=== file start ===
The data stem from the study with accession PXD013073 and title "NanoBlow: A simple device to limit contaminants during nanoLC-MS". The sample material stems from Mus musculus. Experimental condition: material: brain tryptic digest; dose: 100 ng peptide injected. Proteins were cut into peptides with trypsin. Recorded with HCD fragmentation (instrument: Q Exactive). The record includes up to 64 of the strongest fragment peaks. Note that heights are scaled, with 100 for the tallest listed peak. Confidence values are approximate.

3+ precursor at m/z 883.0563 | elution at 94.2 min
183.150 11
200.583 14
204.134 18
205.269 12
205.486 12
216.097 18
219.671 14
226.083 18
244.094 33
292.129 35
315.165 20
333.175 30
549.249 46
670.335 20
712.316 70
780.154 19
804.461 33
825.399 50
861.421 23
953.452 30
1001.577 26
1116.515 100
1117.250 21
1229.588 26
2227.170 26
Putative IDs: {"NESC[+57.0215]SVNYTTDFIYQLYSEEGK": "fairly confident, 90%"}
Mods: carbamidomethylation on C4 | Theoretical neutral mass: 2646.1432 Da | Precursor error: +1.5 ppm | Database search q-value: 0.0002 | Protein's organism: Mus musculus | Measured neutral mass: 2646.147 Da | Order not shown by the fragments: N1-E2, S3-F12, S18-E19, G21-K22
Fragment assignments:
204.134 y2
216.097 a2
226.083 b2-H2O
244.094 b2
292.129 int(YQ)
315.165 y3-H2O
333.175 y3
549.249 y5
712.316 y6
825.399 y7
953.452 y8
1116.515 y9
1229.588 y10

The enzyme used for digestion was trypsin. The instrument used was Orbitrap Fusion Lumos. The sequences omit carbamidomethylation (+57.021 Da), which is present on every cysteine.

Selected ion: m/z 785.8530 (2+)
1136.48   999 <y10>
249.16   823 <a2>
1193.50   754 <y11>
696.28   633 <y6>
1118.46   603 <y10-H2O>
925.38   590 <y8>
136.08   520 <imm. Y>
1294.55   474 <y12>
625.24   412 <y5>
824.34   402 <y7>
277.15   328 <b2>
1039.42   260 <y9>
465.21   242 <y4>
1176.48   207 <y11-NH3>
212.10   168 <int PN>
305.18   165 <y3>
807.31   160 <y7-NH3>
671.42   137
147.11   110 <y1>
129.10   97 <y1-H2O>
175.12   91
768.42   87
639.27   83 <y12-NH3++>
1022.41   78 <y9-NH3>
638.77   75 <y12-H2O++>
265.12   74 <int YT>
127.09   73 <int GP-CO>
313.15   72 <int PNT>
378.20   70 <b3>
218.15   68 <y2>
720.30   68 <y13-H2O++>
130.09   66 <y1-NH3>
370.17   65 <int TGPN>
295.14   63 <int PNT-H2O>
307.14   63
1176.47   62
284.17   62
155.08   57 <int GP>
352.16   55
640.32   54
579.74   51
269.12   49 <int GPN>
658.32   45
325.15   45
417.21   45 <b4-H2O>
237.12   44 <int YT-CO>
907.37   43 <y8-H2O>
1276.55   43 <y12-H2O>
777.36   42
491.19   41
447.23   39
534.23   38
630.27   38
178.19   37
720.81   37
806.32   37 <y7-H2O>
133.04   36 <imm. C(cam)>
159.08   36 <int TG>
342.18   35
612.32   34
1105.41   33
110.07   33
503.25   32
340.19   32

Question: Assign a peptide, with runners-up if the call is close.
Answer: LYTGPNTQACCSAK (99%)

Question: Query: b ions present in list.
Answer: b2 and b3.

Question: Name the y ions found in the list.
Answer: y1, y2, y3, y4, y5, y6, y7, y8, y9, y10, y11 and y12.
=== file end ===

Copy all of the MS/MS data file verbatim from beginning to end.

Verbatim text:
The data stem from the study with accession PXD013073 and title "NanoBlow: A simple device to limit contaminants during nanoLC-MS". The sample material stems from Mus musculus. Experimental condition: material: brain tryptic digest; dose: 100 ng peptide injected. Proteins were cut into peptides with trypsin. Recorded with HCD fragmentation (instrument: Q Exactive). The record includes up to 64 of the strongest fragment peaks. Note that heights are scaled, with 100 for the tallest listed peak. Confidence values are approximate.

3+ precursor at m/z 883.0563 | elution at 94.2 min
183.150 11
200.583 14
204.134 18
205.269 12
205.486 12
216.097 18
219.671 14
226.083 18
244.094 33
292.129 35
315.165 20
333.175 30
549.249 46
670.335 20
712.316 70
780.154 19
804.461 33
825.399 50
861.421 23
953.452 30
1001.577 26
1116.515 100
1117.250 21
1229.588 26
2227.170 26
Putative IDs: {"NESC[+57.0215]SVNYTTDFIYQLYSEEGK": "fairly confident, 90%"}
Mods: carbamidomethylation on C4 | Theoretical neutral mass: 2646.1432 Da | Precursor error: +1.5 ppm | Database search q-value: 0.0002 | Protein's organism: Mus musculus | Measured neutral mass: 2646.147 Da | Order not shown by the fragments: N1-E2, S3-F12, S18-E19, G21-K22
Fragment assignments:
204.134 y2
216.097 a2
226.083 b2-H2O
244.094 b2
292.129 int(YQ)
315.165 y3-H2O
333.175 y3
549.249 y5
712.316 y6
825.399 y7
953.452 y8
1116.515 y9
1229.588 y10

The enzyme used for digestion was trypsin. The instrument used was Orbitrap Fusion Lumos. The sequences omit carbamidomethylation (+57.021 Da), which is present on every cysteine.

Selected ion: m/z 785.8530 (2+)
1136.48   999 <y10>
249.16   823 <a2>
1193.50   754 <y11>
696.28   633 <y6>
1118.46   603 <y10-H2O>
925.38   590 <y8>
136.08   520 <imm. Y>
1294.55   474 <y12>
625.24   412 <y5>
824.34   402 <y7>
277.15   328 <b2>
1039.42   260 <y9>
465.21   242 <y4>
1176.48   207 <y11-NH3>
212.10   168 <int PN>
305.18   165 <y3>
807.31   160 <y7-NH3>
671.42   137
147.11   110 <y1>
129.10   97 <y1-H2O>
175.12   91
768.42   87
639.27   83 <y12-NH3++>
1022.41   78 <y9-NH3>
638.77   75 <y12-H2O++>
265.12   74 <int YT>
127.09   73 <int GP-CO>
313.15   72 <int PNT>
378.20   70 <b3>
218.15   68 <y2>
720.30   68 <y13-H2O++>
130.09   66 <y1-NH3>
370.17   65 <int TGPN>
295.14   63 <int PNT-H2O>
307.14   63
1176.47   62
284.17   62
155.08   57 <int GP>
352.16   55
640.32   54
579.74   51
269.12   49 <int GPN>
658.32   45
325.15   45
417.21   45 <b4-H2O>
237.12   44 <int YT-CO>
907.37   43 <y8-H2O>
1276.55   43 <y12-H2O>
777.36   42
491.19   41
447.23   39
534.23   38
630.27   38
178.19   37
720.81   37
806.32   37 <y7-H2O>
133.04   36 <imm. C(cam)>
159.08   36 <int TG>
342.18   35
612.32   34
1105.41   33
110.07   33
503.25   32
340.19   32

Question: Assign a peptide, with runners-up if the call is close.
Answer: LYTGPNTQACCSAK (99%)

Question: Query: b ions present in list.
Answer: b2 and b3.

Question: Name the y ions found in the list.
Answer: y1, y2, y3, y4, y5, y6, y7, y8, y9, y10, y11 and y12.